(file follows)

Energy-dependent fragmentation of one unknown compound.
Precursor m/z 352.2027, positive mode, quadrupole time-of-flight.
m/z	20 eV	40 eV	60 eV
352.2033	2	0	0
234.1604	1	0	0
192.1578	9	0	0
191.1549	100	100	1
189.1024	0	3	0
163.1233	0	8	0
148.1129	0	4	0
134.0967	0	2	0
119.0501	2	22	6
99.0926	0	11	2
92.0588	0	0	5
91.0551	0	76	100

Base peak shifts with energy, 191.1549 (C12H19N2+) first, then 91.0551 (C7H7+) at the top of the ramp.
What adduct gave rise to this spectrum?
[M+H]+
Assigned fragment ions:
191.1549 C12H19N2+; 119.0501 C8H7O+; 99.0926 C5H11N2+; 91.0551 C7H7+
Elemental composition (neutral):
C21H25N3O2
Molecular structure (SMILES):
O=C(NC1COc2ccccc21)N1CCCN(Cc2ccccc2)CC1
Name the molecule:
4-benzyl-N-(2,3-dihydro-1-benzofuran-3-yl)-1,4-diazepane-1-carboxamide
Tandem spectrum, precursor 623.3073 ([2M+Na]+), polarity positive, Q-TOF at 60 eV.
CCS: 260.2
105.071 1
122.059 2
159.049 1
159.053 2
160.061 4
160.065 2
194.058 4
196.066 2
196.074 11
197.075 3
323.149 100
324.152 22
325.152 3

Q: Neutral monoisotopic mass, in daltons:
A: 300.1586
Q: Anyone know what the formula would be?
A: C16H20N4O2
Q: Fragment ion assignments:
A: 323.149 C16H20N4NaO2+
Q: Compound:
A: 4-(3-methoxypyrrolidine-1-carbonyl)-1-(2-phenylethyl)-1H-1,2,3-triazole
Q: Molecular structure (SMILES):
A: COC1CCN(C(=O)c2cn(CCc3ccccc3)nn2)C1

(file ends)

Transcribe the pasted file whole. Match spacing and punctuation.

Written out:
Energy-dependent fragmentation of one unknown compound.
Precursor m/z 352.2027, positive mode, quadrupole time-of-flight.
m/z	20 eV	40 eV	60 eV
352.2033	2	0	0
234.1604	1	0	0
192.1578	9	0	0
191.1549	100	100	1
189.1024	0	3	0
163.1233	0	8	0
148.1129	0	4	0
134.0967	0	2	0
119.0501	2	22	6
99.0926	0	11	2
92.0588	0	0	5
91.0551	0	76	100

Base peak shifts with energy, 191.1549 (C12H19N2+) first, then 91.0551 (C7H7+) at the top of the ramp.
What adduct gave rise to this spectrum?
[M+H]+
Assigned fragment ions:
191.1549 C12H19N2+; 119.0501 C8H7O+; 99.0926 C5H11N2+; 91.0551 C7H7+
Elemental composition (neutral):
C21H25N3O2
Molecular structure (SMILES):
O=C(NC1COc2ccccc21)N1CCCN(Cc2ccccc2)CC1
Name the molecule:
4-benzyl-N-(2,3-dihydro-1-benzofuran-3-yl)-1,4-diazepane-1-carboxamide
Tandem spectrum, precursor 623.3073 ([2M+Na]+), polarity positive, Q-TOF at 60 eV.
CCS: 260.2
105.071 1
122.059 2
159.049 1
159.053 2
160.061 4
160.065 2
194.058 4
196.066 2
196.074 11
197.075 3
323.149 100
324.152 22
325.152 3

Q: Neutral monoisotopic mass, in daltons:
A: 300.1586
Q: Anyone know what the formula would be?
A: C16H20N4O2
Q: Fragment ion assignments:
A: 323.149 C16H20N4NaO2+
Q: Compound:
A: 4-(3-methoxypyrrolidine-1-carbonyl)-1-(2-phenylethyl)-1H-1,2,3-triazole
Q: Molecular structure (SMILES):
A: COC1CCN(C(=O)c2cn(CCc3ccccc3)nn2)C1